Paris Turned Me into a Walking Cliche and I Fell in Love with the City of Lights


Oh how I was swept up in the Parisian romantic cliché, it literally took a minute of seeing the Eiffel Tower sparkling against the dark night for me to get goose bumps and fall madly in love. It’s undeniable that this city of lights is everything it is said to be, if you allow yourself to see it. As with all big cities, there are many cracks around the edges, downfalls and negative points that to a tourist or traveller who isn’t willing to embrace the large picture it could ruin the experience. Yet, I promise to those who want to see the magic, it is sizzling and alive in this wondrous city. It resonates from the stroll of a beautiful French lady to the down and out artist haggling over his water colours. Even the wrought iron balconies patterning the buildings seem charged with a beautiful glow.

Paris made me want to stay. To write tortured short stories and poetry that delved deep down into my psyche to that place where all kinds of crazy lurks within us and maybe shouldn’t be disrupted from its hiding place. Not to mention food. I joked with one of the guys on Topdeck that I could stay in Paris forever, just eating and lounging around the street. Fat and happy, a blissful existence.

Of course, I did not get to stay in Paris. Yet, like it is with most cities, once you have lived there either the short term tourist illusion breaks or you fall into a deeper totally committed, “I want to propose” kind of devotion. Perhaps one day I will get to discover which way the dice would roll when it comes to living in this city. I imagine, “ability to speak French” is possibly the deal breaker on it being good or bad, but who knows!

Our Topdeck group had a rocky start to Paris, we were staying on the second to last Metro stop and the quality of the area reflected this distance from the city centre. Being taken to a local restaurant across the road from our accommodation and forced to down escargot dimmed the mood further. I genuinely do not care that all you taste is garlic and butter, never again will I touch the stuff. A delicacy the French can keep. Our main consisted of a miscellaneous stewed meat on top of macaroni and cheese. Not even going to approach that one.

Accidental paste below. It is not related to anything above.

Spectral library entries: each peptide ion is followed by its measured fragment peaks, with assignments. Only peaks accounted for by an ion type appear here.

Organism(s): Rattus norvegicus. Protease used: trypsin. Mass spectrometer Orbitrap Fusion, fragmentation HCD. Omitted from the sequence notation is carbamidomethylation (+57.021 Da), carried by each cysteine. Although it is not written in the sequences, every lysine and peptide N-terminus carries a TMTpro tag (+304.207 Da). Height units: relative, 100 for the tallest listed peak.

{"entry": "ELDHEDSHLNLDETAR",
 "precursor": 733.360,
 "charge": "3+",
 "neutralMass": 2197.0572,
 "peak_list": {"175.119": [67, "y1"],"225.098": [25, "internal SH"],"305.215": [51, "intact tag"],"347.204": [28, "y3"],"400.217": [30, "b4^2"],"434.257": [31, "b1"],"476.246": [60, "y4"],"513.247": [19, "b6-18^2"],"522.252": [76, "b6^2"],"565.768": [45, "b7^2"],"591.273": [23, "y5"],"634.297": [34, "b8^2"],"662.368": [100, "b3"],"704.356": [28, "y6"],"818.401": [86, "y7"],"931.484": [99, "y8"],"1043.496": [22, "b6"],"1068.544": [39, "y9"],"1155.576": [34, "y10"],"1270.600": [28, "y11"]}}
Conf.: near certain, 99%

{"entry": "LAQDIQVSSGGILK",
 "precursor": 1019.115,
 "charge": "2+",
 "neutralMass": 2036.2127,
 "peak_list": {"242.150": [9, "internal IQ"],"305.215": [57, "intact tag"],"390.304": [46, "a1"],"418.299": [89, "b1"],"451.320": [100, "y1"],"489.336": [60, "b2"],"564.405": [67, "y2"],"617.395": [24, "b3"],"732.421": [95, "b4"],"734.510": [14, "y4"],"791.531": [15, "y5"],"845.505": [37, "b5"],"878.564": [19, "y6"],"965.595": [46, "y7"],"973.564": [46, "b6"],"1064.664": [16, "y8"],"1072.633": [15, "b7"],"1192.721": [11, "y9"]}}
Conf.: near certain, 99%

The core issue found with the Parisian ghetto that was to be our temporary home for the entire 48 hours we occupied the city, were the many local drunks and homeless people scattered through the streets blasting cat calls at all of the girls. Treatment for this problem – keep your vigilance up if you do actually feel nervous. Instinct and alertness can help anyone rationally analyse a situation to see if there is danger involved. I can affirm that I do not believe any of us were in danger, beyond of course, the threat of pick pocketing in the station, but this is rampant in Paris from the dirtiest murkiest back alleys to the pristine Champs-Élysées.

The next day, Jess and I assembled a group of keen tourists from our Topdeck to stomp our way through Paris hitting up the top spots. We set out early on the Metro to the Louvre, trying to get in before peak rush hour (all opening hours save the first). A trick to skip the massive queue is never ever, I repeat, never, if you value any desire to not have to wait in endless queues (New Yorkers ignore this, I know you thrive for a good line so please proceed as normal) – please follow these instructions. If you walk past the pyramid, there will be an entrance with a large archway, keep walking through this until you emerge on the other side of the street. Look to your left and you will see perhaps 10m along the building, a red door. Go through here. I promise you will be saved hours of wait time by taking one of the back entrances into this museum.